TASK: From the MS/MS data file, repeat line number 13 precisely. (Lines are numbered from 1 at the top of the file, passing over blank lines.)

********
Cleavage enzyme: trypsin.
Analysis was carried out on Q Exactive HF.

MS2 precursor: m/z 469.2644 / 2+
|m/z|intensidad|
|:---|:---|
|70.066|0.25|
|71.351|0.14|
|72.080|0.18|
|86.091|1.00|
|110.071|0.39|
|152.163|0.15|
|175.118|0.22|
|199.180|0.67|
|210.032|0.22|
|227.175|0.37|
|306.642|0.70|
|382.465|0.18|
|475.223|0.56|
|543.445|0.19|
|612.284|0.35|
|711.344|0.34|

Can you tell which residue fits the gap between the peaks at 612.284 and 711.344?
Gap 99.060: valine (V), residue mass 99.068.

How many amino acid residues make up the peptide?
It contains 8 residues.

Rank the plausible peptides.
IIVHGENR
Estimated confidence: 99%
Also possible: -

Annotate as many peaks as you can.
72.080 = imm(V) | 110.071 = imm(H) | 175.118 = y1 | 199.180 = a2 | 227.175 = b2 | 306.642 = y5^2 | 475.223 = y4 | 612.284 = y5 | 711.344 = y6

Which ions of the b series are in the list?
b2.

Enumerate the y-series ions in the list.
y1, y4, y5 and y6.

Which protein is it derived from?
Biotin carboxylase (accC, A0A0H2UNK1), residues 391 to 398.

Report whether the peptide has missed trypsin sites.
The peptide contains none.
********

|199.180|0.67|